It should be no surprise that your employees post on social media or even blog throughout the day ─ maybe even on company time or equipment. And while they may not post on the clock, it’s unlikely that after hours they think their social media or blog posts could have consequences at work.
While employers or company policies shouldn’t infringe on First Amendment or National Labor Relations Act rights, companies can protect themselves against disparaging remarks and leaked sensitive information.
You probably don’t want to come off like you’re trying to control your employees’ social media, but you should be proactive and set up a policy detailing company confidentiality and online posting. Keep in mind your policy shouldn’t overshadow the personal rights of your employees, but here are a few topics you may want to cover:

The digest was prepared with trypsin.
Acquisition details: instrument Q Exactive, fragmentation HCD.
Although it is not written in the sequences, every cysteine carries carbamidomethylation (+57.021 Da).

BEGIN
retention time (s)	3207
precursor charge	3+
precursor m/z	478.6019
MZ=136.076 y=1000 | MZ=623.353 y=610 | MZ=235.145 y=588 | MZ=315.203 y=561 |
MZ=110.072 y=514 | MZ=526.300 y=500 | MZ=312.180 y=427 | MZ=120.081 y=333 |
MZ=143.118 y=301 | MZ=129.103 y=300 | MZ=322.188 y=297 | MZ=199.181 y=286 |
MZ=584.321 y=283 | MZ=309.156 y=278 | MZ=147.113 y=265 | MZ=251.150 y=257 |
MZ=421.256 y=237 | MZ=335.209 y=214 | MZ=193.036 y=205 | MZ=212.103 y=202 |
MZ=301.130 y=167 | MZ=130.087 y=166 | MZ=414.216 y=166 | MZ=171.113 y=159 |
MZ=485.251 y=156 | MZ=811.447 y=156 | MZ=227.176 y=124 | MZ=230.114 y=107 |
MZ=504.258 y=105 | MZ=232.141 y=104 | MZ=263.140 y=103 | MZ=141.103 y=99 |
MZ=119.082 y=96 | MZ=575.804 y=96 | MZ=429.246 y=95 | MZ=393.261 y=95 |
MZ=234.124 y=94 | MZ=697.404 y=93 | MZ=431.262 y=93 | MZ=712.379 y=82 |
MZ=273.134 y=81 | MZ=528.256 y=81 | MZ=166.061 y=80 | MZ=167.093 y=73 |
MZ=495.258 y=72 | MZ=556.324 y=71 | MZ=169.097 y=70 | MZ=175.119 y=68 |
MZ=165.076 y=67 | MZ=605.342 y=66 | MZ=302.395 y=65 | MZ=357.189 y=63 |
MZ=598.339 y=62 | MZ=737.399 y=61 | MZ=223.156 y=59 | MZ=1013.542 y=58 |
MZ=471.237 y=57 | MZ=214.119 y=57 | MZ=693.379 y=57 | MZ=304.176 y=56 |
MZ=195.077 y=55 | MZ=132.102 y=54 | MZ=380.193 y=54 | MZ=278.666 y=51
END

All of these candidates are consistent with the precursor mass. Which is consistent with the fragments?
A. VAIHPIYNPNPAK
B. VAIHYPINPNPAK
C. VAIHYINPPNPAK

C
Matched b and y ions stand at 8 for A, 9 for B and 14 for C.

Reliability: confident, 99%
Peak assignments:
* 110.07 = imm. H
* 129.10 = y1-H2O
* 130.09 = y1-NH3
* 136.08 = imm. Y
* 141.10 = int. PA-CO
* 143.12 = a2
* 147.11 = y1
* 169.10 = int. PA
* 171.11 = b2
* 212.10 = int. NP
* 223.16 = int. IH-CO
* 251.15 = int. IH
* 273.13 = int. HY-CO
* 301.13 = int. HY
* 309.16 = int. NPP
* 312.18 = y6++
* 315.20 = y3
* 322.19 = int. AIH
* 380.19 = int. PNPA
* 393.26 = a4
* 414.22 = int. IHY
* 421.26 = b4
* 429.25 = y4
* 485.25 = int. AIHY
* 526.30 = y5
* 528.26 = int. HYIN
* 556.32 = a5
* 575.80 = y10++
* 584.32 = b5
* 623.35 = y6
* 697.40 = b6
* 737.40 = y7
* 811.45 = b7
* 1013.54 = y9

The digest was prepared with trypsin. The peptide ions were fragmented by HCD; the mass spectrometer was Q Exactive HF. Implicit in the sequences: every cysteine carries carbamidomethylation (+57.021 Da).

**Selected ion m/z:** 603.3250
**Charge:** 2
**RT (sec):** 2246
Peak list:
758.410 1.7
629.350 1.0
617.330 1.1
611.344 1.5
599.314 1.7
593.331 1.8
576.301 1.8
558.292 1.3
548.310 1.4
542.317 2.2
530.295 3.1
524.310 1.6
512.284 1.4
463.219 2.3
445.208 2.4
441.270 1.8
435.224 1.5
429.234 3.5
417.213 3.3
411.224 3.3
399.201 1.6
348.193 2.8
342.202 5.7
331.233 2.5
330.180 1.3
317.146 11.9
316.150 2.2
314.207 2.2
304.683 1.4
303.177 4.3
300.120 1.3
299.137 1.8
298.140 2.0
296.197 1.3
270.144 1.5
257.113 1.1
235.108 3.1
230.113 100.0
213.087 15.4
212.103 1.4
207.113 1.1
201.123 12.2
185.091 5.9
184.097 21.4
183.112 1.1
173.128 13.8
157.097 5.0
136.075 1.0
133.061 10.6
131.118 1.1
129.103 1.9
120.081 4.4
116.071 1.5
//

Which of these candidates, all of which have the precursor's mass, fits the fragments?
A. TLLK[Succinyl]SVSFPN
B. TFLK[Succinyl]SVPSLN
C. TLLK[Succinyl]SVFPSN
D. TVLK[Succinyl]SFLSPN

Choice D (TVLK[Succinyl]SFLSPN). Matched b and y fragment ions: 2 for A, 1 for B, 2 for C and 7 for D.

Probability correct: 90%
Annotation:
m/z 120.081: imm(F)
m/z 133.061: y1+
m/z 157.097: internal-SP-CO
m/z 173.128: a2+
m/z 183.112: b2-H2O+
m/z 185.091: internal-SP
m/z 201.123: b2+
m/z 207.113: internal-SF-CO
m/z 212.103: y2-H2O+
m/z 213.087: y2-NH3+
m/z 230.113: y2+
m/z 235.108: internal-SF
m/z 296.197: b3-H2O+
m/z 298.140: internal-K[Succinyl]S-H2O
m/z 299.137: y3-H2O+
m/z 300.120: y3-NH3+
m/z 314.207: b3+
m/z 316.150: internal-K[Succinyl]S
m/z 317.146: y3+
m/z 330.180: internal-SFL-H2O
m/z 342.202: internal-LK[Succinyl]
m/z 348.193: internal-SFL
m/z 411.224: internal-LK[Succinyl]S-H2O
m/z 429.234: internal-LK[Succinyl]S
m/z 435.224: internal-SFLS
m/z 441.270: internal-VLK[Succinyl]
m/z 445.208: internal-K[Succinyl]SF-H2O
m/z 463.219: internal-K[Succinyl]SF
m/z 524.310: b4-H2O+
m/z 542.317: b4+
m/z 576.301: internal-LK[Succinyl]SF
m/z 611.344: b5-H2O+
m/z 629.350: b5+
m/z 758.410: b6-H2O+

- Company resources & time: You’ll want to provide guidance to employees about using a company laptop or computer and network to write or publish personal content during business hours.
- Company branding: You may also want to limit the use of logos or other brand-related items to ensure false statements aren’t made on the company’s behalf. Some companies may even choose to have employees identify themselves as a company employee and add a statement clearly saying the views they share online are their own and not the company’s.
- Company policies: Remind your staff that certain policies, like prohibiting harassment or sharing company secrets, still apply when the employee makes statements or posts online.
To read more about employee rights and posting online, check out the National Labor Relations Board.